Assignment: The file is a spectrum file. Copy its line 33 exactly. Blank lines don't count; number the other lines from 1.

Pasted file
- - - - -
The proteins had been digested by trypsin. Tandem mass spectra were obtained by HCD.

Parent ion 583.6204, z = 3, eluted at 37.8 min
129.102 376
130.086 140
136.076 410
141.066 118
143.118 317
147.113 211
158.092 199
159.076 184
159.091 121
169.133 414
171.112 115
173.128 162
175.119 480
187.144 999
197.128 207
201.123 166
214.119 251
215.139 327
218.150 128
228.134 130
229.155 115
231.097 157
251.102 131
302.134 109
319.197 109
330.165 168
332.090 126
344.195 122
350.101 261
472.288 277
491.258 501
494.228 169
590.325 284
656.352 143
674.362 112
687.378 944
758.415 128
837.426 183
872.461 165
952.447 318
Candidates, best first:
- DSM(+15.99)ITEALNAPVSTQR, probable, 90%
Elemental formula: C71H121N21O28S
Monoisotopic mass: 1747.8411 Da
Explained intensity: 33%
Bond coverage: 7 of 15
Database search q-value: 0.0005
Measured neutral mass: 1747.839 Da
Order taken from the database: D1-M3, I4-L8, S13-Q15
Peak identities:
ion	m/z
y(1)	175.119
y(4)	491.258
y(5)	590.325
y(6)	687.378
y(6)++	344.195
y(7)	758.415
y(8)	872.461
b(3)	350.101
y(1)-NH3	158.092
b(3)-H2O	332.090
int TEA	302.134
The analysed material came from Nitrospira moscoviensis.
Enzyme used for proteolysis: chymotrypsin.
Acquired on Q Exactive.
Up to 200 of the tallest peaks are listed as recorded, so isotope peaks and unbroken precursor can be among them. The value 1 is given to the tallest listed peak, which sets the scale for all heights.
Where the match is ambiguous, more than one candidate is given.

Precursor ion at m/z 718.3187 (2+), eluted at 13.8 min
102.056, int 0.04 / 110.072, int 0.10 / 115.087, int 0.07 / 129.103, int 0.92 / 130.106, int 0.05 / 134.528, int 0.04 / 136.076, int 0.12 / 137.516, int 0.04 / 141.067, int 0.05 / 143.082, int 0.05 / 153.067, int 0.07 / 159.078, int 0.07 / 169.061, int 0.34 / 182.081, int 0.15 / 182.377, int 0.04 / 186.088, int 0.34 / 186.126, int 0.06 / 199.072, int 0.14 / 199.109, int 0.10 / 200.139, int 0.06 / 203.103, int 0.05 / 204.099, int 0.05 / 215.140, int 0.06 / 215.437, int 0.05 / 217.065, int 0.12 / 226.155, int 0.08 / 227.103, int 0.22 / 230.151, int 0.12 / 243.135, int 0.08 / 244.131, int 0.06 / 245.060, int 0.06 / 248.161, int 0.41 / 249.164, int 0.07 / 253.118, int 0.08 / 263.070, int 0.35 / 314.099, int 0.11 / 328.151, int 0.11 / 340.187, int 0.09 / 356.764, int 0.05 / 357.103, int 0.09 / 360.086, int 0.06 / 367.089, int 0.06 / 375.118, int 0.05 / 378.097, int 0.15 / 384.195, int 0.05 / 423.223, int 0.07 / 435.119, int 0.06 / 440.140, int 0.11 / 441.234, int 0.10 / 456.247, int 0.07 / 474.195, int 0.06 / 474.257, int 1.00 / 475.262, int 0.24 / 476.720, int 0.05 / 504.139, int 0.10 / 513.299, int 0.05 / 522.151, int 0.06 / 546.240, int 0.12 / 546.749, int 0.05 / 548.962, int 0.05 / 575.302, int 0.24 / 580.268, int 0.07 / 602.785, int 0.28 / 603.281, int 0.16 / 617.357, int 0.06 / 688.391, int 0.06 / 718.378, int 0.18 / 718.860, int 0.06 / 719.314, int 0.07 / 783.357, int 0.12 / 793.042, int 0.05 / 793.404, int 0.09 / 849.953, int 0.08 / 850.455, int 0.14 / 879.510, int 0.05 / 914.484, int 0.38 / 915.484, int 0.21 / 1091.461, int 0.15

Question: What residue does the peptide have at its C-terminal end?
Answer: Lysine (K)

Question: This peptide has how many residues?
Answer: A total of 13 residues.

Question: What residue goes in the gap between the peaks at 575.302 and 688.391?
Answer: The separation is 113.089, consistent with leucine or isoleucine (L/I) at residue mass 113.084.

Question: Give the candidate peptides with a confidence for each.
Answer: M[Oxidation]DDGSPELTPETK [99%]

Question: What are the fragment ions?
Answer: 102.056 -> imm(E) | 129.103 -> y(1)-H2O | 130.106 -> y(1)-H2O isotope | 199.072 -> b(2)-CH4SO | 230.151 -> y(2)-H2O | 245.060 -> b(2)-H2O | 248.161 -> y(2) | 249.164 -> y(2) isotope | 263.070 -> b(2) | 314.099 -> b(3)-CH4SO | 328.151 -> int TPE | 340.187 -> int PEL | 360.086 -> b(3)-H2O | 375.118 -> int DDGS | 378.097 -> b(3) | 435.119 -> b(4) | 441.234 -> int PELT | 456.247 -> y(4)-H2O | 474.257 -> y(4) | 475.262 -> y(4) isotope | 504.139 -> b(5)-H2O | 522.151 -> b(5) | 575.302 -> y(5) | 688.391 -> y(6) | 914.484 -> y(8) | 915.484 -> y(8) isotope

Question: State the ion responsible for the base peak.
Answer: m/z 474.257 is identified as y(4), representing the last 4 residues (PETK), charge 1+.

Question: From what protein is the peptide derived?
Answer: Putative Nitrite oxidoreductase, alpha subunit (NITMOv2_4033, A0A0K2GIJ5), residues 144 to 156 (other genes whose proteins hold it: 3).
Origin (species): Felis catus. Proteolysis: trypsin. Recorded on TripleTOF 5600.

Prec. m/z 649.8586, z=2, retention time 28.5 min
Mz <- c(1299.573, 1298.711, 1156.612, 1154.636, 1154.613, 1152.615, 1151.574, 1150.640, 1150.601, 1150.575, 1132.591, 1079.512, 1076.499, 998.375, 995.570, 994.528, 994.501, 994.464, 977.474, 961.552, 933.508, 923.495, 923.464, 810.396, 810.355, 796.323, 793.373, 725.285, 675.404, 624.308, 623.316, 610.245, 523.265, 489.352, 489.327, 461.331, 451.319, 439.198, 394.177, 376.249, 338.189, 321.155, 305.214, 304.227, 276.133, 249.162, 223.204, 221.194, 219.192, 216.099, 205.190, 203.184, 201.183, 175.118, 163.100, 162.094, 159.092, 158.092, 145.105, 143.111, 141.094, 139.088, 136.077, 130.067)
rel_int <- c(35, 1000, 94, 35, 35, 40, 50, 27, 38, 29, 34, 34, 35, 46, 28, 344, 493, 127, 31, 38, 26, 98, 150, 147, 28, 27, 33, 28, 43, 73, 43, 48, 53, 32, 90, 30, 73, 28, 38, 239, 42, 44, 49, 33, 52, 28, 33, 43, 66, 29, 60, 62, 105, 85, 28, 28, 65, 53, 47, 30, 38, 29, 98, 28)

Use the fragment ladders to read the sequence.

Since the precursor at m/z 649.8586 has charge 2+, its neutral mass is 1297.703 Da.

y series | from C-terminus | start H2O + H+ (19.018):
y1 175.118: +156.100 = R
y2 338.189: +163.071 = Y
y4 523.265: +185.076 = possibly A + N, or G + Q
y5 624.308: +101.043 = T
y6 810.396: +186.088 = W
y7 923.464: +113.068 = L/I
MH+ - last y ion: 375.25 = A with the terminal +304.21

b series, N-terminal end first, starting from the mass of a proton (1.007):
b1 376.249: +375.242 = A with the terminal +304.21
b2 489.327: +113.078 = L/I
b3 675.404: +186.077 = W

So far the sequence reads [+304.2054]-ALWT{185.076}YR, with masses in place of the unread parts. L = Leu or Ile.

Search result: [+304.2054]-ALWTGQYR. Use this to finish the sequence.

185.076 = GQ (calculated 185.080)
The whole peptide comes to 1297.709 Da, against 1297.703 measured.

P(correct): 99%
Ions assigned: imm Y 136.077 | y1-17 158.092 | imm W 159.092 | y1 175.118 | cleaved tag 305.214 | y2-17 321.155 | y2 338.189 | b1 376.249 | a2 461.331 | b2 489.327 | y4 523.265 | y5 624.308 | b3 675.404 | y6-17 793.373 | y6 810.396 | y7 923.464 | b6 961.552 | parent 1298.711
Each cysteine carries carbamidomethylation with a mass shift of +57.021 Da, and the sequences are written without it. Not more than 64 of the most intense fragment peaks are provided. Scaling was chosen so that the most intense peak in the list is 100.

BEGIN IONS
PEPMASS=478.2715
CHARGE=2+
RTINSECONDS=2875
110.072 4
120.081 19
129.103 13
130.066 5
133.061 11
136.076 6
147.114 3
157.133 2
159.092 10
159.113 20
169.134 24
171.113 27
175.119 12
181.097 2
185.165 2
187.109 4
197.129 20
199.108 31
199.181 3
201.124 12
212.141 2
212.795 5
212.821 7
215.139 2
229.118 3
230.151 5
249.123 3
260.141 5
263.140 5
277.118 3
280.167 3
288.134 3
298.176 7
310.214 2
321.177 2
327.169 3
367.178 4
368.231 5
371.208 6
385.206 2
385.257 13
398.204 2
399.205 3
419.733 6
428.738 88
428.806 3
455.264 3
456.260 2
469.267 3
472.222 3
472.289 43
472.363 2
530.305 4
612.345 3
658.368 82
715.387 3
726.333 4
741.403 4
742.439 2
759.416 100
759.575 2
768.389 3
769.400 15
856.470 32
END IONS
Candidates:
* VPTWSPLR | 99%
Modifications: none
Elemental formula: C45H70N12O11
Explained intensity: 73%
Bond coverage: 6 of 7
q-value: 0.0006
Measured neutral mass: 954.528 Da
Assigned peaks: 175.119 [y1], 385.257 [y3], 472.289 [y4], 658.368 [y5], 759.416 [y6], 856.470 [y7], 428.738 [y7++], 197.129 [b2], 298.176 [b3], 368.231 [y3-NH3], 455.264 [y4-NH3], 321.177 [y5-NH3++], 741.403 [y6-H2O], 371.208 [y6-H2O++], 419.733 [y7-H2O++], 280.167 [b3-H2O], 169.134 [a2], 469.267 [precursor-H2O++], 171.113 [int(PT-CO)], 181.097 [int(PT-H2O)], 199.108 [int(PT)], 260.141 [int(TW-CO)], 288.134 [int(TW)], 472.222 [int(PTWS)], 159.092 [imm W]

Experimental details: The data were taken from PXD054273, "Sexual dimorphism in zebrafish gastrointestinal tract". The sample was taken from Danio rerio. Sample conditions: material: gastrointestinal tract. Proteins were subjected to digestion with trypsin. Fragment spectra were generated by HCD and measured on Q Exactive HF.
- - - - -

491.258 501